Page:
“It’s not all about safety”
— Portland, OR Bicycle Coordinator Roger Geller during a radio program about bicycling “enhancements” in Portland. Geller’s remark was in response to criticism of bike lane hazards after two cyclists had been crushed by turning trucks in Portland “coffin-corner” bike lanes.
We at LAB Reform think it should be about safety and also equitable treatment. We think it is unconscionable that the League has been giving awards and praise to cities as careless about safety as Portland.
This is a composite picture. We do not know any city that puts a BFC sign on the same signpost as a ‘no bikes’ sign. But there are cities that have both signs. We think that’s a disgrace.
BFC gives very little emphasis to training for competent bicycle operation in traffic. The overemphasis on facilities at the expense of education propagates the misinformation that cycling on roadways is dangerous and therefore that segregated facilities are needed. This misinformation encourages harassment from motorists and police and it marginalizes cycling for transportation. The emphasis on facilities — any facilities — with no consideration of safety, often results in Bicycle Blunders.
Perhaps the most inexcusable aspect is that BFC does not try to discourage even the worst safety problems in bicycle facilities. There seems to be the assumption that unsafe facilities are “bicycle friendly.”
The BFC program was extensively revised in 2002. While there were some improvements over the original program, serious problems remain and some of these have become much worse. These problems occur in the most important areas: (1) Failing to educate society about bicycle operation; (2) Encouraging unsafe bicycle facilities; (3) Granting awards to cities that deny cyclists’ the right to use the roadway; and (4) Giving only lip service to safe bicycle driving practices. It is apparent that this project did not have significant input from the League’s cycling instructors.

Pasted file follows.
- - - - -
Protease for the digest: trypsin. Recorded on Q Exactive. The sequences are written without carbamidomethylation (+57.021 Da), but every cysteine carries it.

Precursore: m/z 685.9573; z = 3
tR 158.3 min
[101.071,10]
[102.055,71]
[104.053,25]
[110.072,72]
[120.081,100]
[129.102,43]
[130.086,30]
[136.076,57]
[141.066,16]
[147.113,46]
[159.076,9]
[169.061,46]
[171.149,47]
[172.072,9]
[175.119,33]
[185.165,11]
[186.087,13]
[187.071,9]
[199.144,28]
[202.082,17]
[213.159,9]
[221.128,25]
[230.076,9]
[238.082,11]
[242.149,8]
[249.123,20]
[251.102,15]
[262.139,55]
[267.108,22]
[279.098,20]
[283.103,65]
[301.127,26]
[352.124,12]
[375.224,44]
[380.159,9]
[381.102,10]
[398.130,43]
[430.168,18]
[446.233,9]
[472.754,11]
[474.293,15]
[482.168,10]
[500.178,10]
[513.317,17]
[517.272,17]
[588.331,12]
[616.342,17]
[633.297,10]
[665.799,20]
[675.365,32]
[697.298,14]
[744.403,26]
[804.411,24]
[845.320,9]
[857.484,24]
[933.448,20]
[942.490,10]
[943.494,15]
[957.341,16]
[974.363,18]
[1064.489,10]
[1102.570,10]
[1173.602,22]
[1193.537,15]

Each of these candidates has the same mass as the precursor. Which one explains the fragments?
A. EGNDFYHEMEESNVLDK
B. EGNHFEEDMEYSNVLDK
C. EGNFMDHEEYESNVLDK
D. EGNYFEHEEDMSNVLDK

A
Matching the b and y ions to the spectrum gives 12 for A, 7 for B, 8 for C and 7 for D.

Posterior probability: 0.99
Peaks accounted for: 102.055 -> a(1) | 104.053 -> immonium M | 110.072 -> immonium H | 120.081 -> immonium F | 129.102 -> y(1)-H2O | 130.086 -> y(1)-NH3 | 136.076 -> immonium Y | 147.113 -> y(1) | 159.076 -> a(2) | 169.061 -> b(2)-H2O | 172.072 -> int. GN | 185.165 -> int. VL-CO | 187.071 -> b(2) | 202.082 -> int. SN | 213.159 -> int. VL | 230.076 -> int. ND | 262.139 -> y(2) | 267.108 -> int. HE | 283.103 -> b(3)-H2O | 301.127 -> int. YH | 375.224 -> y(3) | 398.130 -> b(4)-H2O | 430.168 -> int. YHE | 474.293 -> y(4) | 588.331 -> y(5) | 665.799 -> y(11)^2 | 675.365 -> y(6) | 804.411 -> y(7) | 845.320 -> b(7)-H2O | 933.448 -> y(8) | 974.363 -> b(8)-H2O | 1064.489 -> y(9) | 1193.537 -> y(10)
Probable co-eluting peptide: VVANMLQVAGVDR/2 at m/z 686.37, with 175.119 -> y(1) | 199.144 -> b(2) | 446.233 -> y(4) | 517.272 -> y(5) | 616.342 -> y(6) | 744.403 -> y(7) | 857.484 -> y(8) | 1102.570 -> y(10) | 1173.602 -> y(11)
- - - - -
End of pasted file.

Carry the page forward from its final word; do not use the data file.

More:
The BFC program rewards things that are visible and easy to count (miles of bikelanes and paths) with a shameful disregard for whether these are safe (i.e. sidewalk-type bike paths, doorzone bikelanes, and bikelanes or paths with other safety defects are uncritically counted as “good” things). We view this as corrupt.
The bicycle industry’s vigorous funding of this program could have been a great opportunity. Instead, it’s been a great disappointment. The industry funders could look at the program criteria and ask, “Which of these have been abused in previous awards? What areas allienate the most experienced cyclists? What changes should be made to ensure that all cyclists benefit from the measures taken to earn the awards?” That would be a step forward. But the industry money just goes to “do more of what you’ve been doing” making the problems worse.
The name of this program, “Bicycle Friendly” is symptomatic of the problem. It’s not bicycles that need friends; it’s cyclists. Here’s a discussion of a better way: Imagine … a different kind of friendliness.